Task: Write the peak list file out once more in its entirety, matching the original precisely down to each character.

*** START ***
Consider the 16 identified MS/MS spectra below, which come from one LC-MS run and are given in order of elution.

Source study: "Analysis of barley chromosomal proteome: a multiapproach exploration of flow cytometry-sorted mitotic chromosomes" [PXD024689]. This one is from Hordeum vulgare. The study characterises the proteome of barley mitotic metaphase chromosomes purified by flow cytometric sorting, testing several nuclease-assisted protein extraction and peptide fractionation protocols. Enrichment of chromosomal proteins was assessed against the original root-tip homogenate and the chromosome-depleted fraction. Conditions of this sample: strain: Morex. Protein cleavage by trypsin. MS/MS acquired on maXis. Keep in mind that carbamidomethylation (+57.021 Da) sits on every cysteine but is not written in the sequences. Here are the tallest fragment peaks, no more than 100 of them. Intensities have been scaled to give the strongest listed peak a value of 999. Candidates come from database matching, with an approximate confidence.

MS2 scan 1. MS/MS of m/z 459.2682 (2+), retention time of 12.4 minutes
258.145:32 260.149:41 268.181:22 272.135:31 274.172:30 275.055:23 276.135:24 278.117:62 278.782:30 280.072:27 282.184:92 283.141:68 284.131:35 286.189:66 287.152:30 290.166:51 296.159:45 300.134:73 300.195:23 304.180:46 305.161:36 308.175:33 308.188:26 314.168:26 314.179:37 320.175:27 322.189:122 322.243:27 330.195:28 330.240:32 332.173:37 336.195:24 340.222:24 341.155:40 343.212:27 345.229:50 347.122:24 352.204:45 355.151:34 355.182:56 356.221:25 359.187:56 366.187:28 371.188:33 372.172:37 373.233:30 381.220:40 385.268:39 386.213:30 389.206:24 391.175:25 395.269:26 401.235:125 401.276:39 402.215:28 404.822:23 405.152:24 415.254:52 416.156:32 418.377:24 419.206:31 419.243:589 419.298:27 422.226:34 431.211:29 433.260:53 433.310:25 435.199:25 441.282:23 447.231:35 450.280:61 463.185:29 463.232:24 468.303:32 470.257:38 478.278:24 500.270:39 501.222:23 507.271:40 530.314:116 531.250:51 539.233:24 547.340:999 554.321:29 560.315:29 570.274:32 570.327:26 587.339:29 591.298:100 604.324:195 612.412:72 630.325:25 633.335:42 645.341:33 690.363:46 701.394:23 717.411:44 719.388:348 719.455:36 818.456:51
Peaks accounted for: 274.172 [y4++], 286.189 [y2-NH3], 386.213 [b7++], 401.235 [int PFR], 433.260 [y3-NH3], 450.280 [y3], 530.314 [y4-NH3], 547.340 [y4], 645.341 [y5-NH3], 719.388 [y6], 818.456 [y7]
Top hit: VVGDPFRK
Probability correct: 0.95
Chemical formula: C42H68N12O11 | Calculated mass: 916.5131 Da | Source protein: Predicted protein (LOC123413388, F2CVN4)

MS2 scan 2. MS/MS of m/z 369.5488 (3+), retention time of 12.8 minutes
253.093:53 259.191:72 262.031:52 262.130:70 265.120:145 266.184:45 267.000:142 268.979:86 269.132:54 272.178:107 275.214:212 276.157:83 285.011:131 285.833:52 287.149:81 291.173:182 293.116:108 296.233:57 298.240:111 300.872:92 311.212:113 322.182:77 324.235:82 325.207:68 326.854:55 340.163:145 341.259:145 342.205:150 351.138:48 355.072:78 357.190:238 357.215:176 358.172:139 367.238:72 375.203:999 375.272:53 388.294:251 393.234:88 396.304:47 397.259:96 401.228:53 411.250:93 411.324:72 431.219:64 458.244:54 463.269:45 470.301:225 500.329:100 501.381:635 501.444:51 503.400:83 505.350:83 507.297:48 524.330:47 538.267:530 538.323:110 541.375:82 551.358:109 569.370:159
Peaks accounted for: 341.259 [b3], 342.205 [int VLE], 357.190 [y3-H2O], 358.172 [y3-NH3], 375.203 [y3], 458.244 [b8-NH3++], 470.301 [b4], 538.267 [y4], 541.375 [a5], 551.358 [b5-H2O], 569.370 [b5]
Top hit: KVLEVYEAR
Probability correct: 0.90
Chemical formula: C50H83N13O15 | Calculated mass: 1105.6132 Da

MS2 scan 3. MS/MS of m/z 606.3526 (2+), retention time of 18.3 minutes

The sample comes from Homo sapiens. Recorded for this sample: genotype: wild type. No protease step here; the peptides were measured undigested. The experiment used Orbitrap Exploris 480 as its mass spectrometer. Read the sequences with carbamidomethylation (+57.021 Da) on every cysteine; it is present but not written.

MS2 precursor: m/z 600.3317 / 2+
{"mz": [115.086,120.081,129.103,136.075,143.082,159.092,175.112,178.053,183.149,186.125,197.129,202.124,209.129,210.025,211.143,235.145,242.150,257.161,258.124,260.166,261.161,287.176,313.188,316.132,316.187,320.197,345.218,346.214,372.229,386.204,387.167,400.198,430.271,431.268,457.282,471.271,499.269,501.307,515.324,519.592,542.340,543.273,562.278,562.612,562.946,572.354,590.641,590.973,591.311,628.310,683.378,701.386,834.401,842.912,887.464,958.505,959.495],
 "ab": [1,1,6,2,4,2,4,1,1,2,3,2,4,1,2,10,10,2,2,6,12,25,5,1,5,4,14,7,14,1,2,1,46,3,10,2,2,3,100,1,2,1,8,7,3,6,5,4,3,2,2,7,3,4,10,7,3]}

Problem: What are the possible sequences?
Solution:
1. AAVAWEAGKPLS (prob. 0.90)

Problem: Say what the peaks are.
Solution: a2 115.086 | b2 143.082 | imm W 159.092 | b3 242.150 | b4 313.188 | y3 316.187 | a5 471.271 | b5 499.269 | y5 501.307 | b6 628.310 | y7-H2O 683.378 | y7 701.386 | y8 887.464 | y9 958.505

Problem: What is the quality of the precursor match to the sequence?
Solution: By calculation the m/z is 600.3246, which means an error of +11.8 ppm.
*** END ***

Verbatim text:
Consider the 16 identified MS/MS spectra below, which come from one LC-MS run and are given in order of elution.

Source study: "Analysis of barley chromosomal proteome: a multiapproach exploration of flow cytometry-sorted mitotic chromosomes" [PXD024689]. This one is from Hordeum vulgare. The study characterises the proteome of barley mitotic metaphase chromosomes purified by flow cytometric sorting, testing several nuclease-assisted protein extraction and peptide fractionation protocols. Enrichment of chromosomal proteins was assessed against the original root-tip homogenate and the chromosome-depleted fraction. Conditions of this sample: strain: Morex. Protein cleavage by trypsin. MS/MS acquired on maXis. Keep in mind that carbamidomethylation (+57.021 Da) sits on every cysteine but is not written in the sequences. Here are the tallest fragment peaks, no more than 100 of them. Intensities have been scaled to give the strongest listed peak a value of 999. Candidates come from database matching, with an approximate confidence.

MS2 scan 1. MS/MS of m/z 459.2682 (2+), retention time of 12.4 minutes
258.145:32 260.149:41 268.181:22 272.135:31 274.172:30 275.055:23 276.135:24 278.117:62 278.782:30 280.072:27 282.184:92 283.141:68 284.131:35 286.189:66 287.152:30 290.166:51 296.159:45 300.134:73 300.195:23 304.180:46 305.161:36 308.175:33 308.188:26 314.168:26 314.179:37 320.175:27 322.189:122 322.243:27 330.195:28 330.240:32 332.173:37 336.195:24 340.222:24 341.155:40 343.212:27 345.229:50 347.122:24 352.204:45 355.151:34 355.182:56 356.221:25 359.187:56 366.187:28 371.188:33 372.172:37 373.233:30 381.220:40 385.268:39 386.213:30 389.206:24 391.175:25 395.269:26 401.235:125 401.276:39 402.215:28 404.822:23 405.152:24 415.254:52 416.156:32 418.377:24 419.206:31 419.243:589 419.298:27 422.226:34 431.211:29 433.260:53 433.310:25 435.199:25 441.282:23 447.231:35 450.280:61 463.185:29 463.232:24 468.303:32 470.257:38 478.278:24 500.270:39 501.222:23 507.271:40 530.314:116 531.250:51 539.233:24 547.340:999 554.321:29 560.315:29 570.274:32 570.327:26 587.339:29 591.298:100 604.324:195 612.412:72 630.325:25 633.335:42 645.341:33 690.363:46 701.394:23 717.411:44 719.388:348 719.455:36 818.456:51
Peaks accounted for: 274.172 [y4++], 286.189 [y2-NH3], 386.213 [b7++], 401.235 [int PFR], 433.260 [y3-NH3], 450.280 [y3], 530.314 [y4-NH3], 547.340 [y4], 645.341 [y5-NH3], 719.388 [y6], 818.456 [y7]
Top hit: VVGDPFRK
Probability correct: 0.95
Chemical formula: C42H68N12O11 | Calculated mass: 916.5131 Da | Source protein: Predicted protein (LOC123413388, F2CVN4)

MS2 scan 2. MS/MS of m/z 369.5488 (3+), retention time of 12.8 minutes
253.093:53 259.191:72 262.031:52 262.130:70 265.120:145 266.184:45 267.000:142 268.979:86 269.132:54 272.178:107 275.214:212 276.157:83 285.011:131 285.833:52 287.149:81 291.173:182 293.116:108 296.233:57 298.240:111 300.872:92 311.212:113 322.182:77 324.235:82 325.207:68 326.854:55 340.163:145 341.259:145 342.205:150 351.138:48 355.072:78 357.190:238 357.215:176 358.172:139 367.238:72 375.203:999 375.272:53 388.294:251 393.234:88 396.304:47 397.259:96 401.228:53 411.250:93 411.324:72 431.219:64 458.244:54 463.269:45 470.301:225 500.329:100 501.381:635 501.444:51 503.400:83 505.350:83 507.297:48 524.330:47 538.267:530 538.323:110 541.375:82 551.358:109 569.370:159
Peaks accounted for: 341.259 [b3], 342.205 [int VLE], 357.190 [y3-H2O], 358.172 [y3-NH3], 375.203 [y3], 458.244 [b8-NH3++], 470.301 [b4], 538.267 [y4], 541.375 [a5], 551.358 [b5-H2O], 569.370 [b5]
Top hit: KVLEVYEAR
Probability correct: 0.90
Chemical formula: C50H83N13O15 | Calculated mass: 1105.6132 Da

MS2 scan 3. MS/MS of m/z 606.3526 (2+), retention time of 18.3 minutes

The sample comes from Homo sapiens. Recorded for this sample: genotype: wild type. No protease step here; the peptides were measured undigested. The experiment used Orbitrap Exploris 480 as its mass spectrometer. Read the sequences with carbamidomethylation (+57.021 Da) on every cysteine; it is present but not written.

MS2 precursor: m/z 600.3317 / 2+
{"mz": [115.086,120.081,129.103,136.075,143.082,159.092,175.112,178.053,183.149,186.125,197.129,202.124,209.129,210.025,211.143,235.145,242.150,257.161,258.124,260.166,261.161,287.176,313.188,316.132,316.187,320.197,345.218,346.214,372.229,386.204,387.167,400.198,430.271,431.268,457.282,471.271,499.269,501.307,515.324,519.592,542.340,543.273,562.278,562.612,562.946,572.354,590.641,590.973,591.311,628.310,683.378,701.386,834.401,842.912,887.464,958.505,959.495],
 "ab": [1,1,6,2,4,2,4,1,1,2,3,2,4,1,2,10,10,2,2,6,12,25,5,1,5,4,14,7,14,1,2,1,46,3,10,2,2,3,100,1,2,1,8,7,3,6,5,4,3,2,2,7,3,4,10,7,3]}

Problem: What are the possible sequences?
Solution:
1. AAVAWEAGKPLS (prob. 0.90)

Problem: Say what the peaks are.
Solution: a2 115.086 | b2 143.082 | imm W 159.092 | b3 242.150 | b4 313.188 | y3 316.187 | a5 471.271 | b5 499.269 | y5 501.307 | b6 628.310 | y7-H2O 683.378 | y7 701.386 | y8 887.464 | y9 958.505

Problem: What is the quality of the precursor match to the sequence?
Solution: By calculation the m/z is 600.3246, which means an error of +11.8 ppm.